Here is my (relatively small) catalogue of Wicca books - some are more useful than others, and the good ones are at the top of the list. There are also ratings for each book to give you an idea of their usefulness and depth, and a list of books at the bottom of the page for those who'd like some further reading. The fluff content of each book is also estimated, from 5 (high fluff) > 0 (no fluff).
I recommend that you read all the Wicca books you can get your hands on - even if they're awful! When you've read a bad book on Wicca, you'll have a clearer understanding of what Wicca is not, which is a valuable thing. It's hard to learn about something written about so subjectively if you only read the 'good stuff'. If the history of Wicca and Witchcraft interests you, then find out where we've come from - read Gerald Gardner's Witchcraft Today and The Meaning of Witchcraft (because that's really where modern Wicca, as we know it, started).
If you're keen, I also recommend that you peruse the really old books like Malleus Maleficarum, The God of the Witches and Aradia, Gospel of the Witches. They've been mostly discredited (like The God of the Witches) or were bulldust to start with (like Malleus Maleficarum), but they'll give you a handle on how Witches before us would have been treated. I've looked through some of these and there are (or will be soon) basic rundowns at the bottom of the page. A lot of them are so old there are no copyrights, and you can find them in full for free on the Internet Sacred Text Archive.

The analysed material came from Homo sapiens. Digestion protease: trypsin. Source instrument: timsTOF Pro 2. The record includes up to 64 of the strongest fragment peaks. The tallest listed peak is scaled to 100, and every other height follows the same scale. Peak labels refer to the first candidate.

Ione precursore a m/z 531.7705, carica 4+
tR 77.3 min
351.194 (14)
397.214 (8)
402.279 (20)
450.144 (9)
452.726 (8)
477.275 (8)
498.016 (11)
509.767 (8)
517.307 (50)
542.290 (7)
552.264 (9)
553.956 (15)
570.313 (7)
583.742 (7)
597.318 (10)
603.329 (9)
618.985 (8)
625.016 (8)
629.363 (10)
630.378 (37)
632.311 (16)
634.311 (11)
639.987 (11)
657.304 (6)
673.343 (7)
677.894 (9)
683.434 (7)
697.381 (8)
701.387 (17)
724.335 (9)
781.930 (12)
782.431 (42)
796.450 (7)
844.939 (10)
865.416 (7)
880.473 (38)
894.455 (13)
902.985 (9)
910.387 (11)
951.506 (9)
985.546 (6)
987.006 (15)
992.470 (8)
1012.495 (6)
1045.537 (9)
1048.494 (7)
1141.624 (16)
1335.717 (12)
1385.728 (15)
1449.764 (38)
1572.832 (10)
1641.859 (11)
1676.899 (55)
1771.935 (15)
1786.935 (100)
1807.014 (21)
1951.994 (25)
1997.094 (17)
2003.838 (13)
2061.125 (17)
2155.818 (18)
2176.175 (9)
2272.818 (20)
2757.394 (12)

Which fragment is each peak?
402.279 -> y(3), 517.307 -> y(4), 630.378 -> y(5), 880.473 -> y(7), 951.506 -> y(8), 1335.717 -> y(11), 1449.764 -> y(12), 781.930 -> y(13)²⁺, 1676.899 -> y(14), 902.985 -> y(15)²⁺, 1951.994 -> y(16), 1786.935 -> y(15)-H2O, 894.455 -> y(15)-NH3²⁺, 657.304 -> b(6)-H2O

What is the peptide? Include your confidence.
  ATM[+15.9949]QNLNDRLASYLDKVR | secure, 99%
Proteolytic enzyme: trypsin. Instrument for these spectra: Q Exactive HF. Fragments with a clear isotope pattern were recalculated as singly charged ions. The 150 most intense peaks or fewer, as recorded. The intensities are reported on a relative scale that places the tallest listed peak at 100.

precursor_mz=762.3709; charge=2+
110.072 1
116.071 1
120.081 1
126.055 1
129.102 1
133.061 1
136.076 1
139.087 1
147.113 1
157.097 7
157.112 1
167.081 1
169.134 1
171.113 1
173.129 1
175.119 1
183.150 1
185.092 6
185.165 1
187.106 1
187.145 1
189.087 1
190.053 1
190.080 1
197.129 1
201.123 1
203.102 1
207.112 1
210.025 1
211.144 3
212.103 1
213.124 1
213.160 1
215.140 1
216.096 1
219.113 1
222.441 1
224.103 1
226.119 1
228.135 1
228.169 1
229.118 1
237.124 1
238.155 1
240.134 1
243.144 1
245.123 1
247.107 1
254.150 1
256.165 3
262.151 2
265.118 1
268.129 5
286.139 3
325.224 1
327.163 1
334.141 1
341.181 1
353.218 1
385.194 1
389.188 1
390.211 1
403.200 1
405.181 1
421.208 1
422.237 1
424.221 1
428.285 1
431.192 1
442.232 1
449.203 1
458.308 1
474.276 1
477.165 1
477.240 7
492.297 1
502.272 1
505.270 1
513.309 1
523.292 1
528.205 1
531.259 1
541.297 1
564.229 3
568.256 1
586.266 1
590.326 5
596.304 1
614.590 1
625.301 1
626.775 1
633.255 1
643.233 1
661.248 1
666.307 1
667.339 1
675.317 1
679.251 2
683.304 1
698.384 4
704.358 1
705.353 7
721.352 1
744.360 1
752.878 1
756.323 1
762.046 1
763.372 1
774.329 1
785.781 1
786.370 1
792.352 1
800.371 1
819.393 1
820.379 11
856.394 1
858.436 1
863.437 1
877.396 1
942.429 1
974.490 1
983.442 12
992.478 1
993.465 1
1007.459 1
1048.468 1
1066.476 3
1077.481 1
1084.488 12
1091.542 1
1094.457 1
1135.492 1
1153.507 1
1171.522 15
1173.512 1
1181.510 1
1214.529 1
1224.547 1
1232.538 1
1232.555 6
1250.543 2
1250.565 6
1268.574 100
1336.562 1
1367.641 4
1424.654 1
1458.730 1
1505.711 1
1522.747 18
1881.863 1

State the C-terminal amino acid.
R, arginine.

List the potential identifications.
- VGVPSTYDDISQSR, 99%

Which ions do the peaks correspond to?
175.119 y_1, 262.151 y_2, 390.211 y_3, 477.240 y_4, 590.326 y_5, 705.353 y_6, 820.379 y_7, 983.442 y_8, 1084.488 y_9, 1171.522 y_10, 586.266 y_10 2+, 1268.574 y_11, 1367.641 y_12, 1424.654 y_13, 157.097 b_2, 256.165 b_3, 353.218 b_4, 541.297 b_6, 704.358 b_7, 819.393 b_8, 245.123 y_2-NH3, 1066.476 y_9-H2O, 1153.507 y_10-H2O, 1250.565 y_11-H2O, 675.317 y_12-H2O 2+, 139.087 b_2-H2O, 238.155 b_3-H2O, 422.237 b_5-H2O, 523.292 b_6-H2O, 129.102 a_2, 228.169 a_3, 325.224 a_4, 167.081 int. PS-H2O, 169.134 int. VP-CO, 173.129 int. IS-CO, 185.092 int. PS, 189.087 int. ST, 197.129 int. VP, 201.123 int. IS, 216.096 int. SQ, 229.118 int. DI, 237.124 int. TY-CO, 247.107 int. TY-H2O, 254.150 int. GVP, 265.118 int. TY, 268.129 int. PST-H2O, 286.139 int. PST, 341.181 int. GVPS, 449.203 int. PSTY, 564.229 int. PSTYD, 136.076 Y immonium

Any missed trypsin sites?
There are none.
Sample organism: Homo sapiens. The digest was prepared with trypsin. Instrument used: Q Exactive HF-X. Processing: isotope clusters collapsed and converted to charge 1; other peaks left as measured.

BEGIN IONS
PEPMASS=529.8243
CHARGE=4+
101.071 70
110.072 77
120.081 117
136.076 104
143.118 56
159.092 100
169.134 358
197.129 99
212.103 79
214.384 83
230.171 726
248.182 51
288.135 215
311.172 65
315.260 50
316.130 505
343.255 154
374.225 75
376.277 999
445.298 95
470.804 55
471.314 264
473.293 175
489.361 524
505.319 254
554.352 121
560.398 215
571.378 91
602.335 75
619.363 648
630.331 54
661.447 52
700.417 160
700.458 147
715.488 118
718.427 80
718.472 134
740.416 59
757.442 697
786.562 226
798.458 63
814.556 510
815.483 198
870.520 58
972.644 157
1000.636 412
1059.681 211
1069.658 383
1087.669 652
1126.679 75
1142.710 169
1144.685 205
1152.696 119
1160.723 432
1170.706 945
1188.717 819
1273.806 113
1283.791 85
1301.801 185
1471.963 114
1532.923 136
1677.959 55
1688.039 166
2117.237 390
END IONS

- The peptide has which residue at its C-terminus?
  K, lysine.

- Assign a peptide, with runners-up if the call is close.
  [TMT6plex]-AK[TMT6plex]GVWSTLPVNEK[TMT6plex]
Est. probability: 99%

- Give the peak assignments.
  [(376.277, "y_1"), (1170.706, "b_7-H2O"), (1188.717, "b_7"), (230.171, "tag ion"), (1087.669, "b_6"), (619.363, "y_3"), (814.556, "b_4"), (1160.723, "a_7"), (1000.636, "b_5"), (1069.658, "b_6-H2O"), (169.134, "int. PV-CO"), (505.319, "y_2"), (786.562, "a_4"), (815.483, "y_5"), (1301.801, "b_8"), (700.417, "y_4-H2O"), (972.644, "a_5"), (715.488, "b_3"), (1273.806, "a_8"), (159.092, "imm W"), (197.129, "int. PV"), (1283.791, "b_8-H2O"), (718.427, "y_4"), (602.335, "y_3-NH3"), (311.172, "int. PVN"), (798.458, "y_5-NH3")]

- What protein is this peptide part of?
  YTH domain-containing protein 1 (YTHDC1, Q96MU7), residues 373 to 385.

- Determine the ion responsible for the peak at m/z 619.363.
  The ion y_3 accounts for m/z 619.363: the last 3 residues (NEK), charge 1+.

Lastly, the best piece of advice I can offer on Wicca books is this: the best Wicca books are written by Wiccans. There are exceptions - Douglas Ezzy's Practising the Witch's Craft is great though Douglas isn't a Witch and, conversely, Fiona Horne's books are awful despite the fact she is a Witch. Mostly, though, people that aren't Witches tend to write about what they think Wicca/Witchcraft or Wiccans/Witches are, and they often have little or no experience in the actual practices/people they're writing about - Witches don't have these problems, and their books tend to be the best.
A note on spell kits: these are a waste of money unless you actually have some idea of what you're doing and why you're using the things that are in the kit. Even then, homemade cookies are better than supermarket ones, so to speak. A spell you've crafted on your own has so much more power than one you did from a kit and it'll cost you a heap less.
Ever wanted to know who these authors are? Check out my Wiccan/Pagan Authors page and find out who you're reading.
The Spiral Dance - A Rebirth of the Ancient Religion of the Great Goddess (20th anniversary edition)
Starhawk; Harper Collins, San Francisco (1999)
Fluff content: 0
This is perhaps the most famous book ever written about Witchcraft (the real thing, not Malleus Maleficarum stuff). It's on just about every recommended reading list there is, and for good reason. Reading this book, I discovered that Starhawk is one of the few Pagan authors out there that writes in such as way as to make you feel that she's sitting there speaking to you, making you understand exactly what she's trying to say.